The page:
Seventh on the list according to the panel was the challenge of obtaining informed consent in the health care setting. Research [ 5 ] and experience of the panel have shown that there is a huge gap between informed consent in theory and informed consent in practice: many patients do not or cannot read the consent forms they're asked to sign; consent discussions and capacity assessments are often superficial and rushed due to time constraints; and those same time constraints often contribute to staff not using interpreters with patients whose first language is other than English. The implication of this is that many patients may be subjected to medical interventions without providing properly informed consent. Since the ethical principle of respect for patient autonomy, on which the doctrine of informed consent is based, has become a central and foundational principle in modern Western health care, the implication of this challenge is troubling.

The eighth top challenge was a family of issues associated with participant involvement in research. There are a wide range of ethical issues related to research in the health care setting, including obtaining informed consent, the balance between providing participants with fair compensation and the risk that the compensation will be a coercive influence, the challenge of balancing benefits and risks of the research, issues around patient privacy and confidentiality, and the ethical appropriateness of involving in research participants who are not capable of giving an informed consent.

The ninth ranked challenge, finishing closely behind the challenges associated with research, was the challenge of substitute decision making. When a patient is incapable of making a particular health care decision, the health care team will turn to the substitute decision maker to make the decision. Depending on the particular jurisdiction there may be a legal hierarchy of decision makers, which typically places the patient's most intimate relationship at the top (spouse or partner) and other relatives toward the bottom of the hierarchy (many Canadian provinces and US states have such a hierarchy written into health care consent legislation). In the experience of the panel members, substitute decision makers often find this task to be a heavy burden, and struggle with the responsibility attached to making a potentially life-altering (and often life-ending) decision on behalf of their loved ones. This burden is experienced to the greatest degree when no guidance has been provided by the patient as to what his or her wishes would be in the current circumstances. When there is no guidance from the patient, conflict often ensues between the health care providers and the family/substitute decision makers as to what would be in the patient's best interests.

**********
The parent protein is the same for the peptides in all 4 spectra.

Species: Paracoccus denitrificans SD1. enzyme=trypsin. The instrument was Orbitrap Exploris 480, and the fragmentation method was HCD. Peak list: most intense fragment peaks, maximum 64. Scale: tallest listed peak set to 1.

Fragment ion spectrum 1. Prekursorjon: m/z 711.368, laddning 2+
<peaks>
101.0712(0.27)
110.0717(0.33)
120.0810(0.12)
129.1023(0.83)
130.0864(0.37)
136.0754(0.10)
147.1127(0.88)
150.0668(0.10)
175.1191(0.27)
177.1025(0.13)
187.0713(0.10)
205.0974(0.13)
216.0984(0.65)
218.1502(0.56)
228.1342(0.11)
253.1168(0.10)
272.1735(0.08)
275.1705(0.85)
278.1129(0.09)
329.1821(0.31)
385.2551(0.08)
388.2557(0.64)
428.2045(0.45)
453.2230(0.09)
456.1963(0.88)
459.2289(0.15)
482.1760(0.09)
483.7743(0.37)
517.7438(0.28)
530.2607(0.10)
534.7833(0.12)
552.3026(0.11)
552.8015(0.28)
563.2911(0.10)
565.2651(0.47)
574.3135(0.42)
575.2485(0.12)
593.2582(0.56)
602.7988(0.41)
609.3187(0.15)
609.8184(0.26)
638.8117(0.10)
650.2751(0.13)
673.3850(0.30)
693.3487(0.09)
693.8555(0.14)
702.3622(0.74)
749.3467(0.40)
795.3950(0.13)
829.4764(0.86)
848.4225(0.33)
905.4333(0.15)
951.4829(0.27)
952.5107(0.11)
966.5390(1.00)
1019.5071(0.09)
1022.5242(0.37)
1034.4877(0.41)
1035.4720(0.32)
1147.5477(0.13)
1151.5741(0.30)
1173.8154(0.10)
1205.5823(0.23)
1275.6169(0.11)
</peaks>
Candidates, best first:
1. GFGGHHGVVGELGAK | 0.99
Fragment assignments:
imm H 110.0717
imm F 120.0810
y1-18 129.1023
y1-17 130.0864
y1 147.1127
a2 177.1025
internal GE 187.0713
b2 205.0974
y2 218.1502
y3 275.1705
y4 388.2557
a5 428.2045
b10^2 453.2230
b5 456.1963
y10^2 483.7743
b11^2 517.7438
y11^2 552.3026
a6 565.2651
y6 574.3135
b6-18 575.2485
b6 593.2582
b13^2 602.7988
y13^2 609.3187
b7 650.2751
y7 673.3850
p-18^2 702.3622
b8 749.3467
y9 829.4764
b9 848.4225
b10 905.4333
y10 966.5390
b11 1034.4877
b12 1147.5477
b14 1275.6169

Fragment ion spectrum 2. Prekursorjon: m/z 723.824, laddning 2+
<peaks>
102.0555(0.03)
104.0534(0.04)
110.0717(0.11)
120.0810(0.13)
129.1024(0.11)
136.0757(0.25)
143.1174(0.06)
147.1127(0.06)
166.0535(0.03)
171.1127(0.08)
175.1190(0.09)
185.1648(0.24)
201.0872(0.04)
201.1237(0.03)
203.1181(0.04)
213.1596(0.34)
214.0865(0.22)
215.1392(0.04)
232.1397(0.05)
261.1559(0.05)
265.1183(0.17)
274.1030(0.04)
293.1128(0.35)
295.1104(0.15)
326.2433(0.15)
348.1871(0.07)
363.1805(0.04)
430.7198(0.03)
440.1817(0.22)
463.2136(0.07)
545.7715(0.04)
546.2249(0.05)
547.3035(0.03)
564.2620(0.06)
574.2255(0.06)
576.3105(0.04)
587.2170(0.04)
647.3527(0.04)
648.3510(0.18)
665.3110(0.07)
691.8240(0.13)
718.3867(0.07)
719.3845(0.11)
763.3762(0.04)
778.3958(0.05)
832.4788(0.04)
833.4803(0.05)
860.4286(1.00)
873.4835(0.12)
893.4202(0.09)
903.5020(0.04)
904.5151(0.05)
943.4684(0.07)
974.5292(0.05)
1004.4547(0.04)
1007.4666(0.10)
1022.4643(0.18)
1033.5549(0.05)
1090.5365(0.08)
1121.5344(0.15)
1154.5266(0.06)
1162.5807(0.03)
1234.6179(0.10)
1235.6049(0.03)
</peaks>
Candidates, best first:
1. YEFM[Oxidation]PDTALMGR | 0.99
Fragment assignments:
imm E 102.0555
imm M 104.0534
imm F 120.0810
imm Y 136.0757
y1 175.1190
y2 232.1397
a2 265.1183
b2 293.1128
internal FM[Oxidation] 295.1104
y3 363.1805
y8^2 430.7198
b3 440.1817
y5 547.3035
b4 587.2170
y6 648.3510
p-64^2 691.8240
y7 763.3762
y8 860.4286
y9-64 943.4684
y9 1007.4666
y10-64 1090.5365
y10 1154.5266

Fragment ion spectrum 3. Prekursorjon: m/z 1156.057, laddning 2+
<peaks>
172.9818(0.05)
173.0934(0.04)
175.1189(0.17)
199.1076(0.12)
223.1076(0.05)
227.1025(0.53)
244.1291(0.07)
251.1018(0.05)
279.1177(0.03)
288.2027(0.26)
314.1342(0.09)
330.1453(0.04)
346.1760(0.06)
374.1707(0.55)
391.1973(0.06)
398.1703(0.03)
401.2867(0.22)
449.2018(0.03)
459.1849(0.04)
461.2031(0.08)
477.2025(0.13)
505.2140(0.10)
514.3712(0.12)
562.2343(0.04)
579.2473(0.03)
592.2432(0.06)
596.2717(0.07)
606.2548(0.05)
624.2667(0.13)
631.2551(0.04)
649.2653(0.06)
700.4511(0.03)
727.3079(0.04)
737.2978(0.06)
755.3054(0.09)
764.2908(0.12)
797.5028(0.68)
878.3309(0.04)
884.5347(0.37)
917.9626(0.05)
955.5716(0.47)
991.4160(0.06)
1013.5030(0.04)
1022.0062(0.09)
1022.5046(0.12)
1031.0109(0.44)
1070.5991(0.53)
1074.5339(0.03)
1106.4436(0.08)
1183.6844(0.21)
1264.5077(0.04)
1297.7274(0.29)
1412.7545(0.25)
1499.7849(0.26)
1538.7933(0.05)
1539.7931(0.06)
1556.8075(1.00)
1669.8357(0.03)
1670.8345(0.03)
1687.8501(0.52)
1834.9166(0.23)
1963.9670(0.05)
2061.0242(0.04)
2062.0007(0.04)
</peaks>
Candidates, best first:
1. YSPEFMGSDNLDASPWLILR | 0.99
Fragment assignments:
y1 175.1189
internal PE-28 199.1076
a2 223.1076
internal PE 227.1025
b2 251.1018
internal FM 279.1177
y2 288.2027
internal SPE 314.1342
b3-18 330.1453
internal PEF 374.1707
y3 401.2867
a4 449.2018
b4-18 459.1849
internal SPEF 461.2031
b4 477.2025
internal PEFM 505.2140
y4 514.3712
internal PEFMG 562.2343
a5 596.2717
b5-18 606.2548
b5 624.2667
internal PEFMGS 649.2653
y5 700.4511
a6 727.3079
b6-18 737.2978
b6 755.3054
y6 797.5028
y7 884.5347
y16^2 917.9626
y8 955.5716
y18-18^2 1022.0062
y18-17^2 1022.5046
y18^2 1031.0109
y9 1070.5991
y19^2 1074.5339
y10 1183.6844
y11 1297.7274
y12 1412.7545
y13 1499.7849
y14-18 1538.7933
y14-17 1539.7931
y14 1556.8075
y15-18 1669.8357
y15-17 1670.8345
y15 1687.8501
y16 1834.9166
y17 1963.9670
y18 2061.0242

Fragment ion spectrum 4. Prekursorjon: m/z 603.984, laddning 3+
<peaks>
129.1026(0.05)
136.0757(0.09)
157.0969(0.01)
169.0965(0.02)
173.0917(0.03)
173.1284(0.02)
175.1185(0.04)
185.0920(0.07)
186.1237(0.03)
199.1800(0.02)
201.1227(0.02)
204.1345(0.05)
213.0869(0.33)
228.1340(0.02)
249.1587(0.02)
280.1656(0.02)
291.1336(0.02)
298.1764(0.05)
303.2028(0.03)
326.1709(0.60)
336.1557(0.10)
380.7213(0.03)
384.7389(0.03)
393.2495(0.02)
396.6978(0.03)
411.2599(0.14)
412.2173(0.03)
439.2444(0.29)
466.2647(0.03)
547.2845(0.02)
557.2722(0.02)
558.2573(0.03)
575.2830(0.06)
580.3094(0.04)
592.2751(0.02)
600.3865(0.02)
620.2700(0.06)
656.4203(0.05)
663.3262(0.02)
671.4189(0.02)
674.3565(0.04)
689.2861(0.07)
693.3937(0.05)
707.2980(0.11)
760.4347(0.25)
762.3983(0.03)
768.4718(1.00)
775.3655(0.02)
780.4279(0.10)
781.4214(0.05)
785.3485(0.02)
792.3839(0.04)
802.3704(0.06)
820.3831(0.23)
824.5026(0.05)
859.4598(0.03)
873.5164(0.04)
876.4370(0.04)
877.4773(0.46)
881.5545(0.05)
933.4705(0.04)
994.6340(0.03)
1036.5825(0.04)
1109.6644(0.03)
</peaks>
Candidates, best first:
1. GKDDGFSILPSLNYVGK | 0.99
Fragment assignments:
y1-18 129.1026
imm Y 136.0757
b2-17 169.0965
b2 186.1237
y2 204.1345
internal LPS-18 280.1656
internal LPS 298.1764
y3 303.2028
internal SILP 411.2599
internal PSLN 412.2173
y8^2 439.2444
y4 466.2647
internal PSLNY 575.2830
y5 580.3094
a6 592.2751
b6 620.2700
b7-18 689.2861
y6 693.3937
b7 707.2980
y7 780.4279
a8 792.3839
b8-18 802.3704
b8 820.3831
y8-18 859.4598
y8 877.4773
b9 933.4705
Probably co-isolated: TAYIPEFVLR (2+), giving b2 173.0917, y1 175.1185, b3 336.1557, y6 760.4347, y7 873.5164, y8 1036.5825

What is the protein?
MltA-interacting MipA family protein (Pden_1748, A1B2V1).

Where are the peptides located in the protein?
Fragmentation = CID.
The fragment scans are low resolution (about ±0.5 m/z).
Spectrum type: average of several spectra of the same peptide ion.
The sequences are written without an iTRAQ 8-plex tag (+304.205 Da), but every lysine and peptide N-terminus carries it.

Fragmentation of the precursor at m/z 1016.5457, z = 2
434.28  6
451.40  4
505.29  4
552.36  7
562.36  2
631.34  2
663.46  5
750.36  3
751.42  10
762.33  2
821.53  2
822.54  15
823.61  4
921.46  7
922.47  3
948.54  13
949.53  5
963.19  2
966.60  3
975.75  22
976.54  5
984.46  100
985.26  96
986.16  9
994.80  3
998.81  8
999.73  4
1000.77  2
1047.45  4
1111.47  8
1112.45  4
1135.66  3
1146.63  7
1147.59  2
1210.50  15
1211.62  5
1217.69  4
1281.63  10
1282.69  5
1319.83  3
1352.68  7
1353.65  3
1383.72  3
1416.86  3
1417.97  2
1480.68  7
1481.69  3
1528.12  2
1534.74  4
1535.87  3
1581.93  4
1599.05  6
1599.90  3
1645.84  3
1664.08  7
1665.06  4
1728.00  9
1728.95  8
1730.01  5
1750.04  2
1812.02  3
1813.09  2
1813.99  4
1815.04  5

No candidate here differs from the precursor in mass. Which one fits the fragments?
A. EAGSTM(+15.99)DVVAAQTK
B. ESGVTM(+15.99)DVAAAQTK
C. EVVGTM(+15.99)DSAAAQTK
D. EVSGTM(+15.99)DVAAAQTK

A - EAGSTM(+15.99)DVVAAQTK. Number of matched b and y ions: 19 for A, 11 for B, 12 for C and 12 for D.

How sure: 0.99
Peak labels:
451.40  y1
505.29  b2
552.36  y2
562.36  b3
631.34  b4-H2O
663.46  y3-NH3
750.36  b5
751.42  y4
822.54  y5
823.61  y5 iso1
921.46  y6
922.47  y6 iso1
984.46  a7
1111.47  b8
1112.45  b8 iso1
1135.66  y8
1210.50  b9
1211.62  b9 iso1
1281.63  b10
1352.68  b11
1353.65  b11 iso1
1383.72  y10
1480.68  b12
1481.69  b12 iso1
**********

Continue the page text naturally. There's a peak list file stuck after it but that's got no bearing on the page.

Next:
Finally, the tenth ranked challenge was that of surgical innovation. This is a challenge that patients and families will only face indirectly, as the general public is likely unaware of what the issues are related to surgical innovation. Surgical innovation raises such questions as, should innovative surgical techniques be considered research and be required to go through research ethics approval? Since variation is often part of the routine process of perfecting surgical techniques, it becomes difficult to ascertain when a surgical innovation becomes an experiment that requires research ethics approval. Also, what protections should be in place to ensure that innovative techniques or procedures can be developed while the risks to patients are minimized?

There are a number of benefits that can be realized with an exercise focused on ranking the top ten ethical issues the public may face. These include providing new contributions to knowledge, raising public awareness, and re-focusing attention on the top challenge. These benefits will be discussed in the discussion section below.

Providing new contributions to knowledge

The issues described as top ethical challenges by the panel have all been discussed individually in the literature, some extensively. And there have been a few attempts in the past to elicit the views of particular groups on major ethical issues in specific areas. For example, Ersek at al. surveyed a group of oncology nurses to elicit the ethical issues determined to be most important to that group [ 6 ]. Along slightly different lines, Walker et al. interviewed a group of physicians and nurses to elicit their perception of "ethics problems" in the care of their patients [ 7 ]. However, these previous studies have typically focused on the views of a specific group of health care professionals on ethical issues in particular health care contexts. No attempt has ever been made to seek the opinion of clinical bioethicsts who are in a unique position to offer comment on the overall ethical issues in the health care system. Furthermore, despite extensive coverage of ethical issues in the healthcare literature, no systematic effort has been made to collate and rank these kinds of issues from the perspective of the impact on the public.

Raising public awareness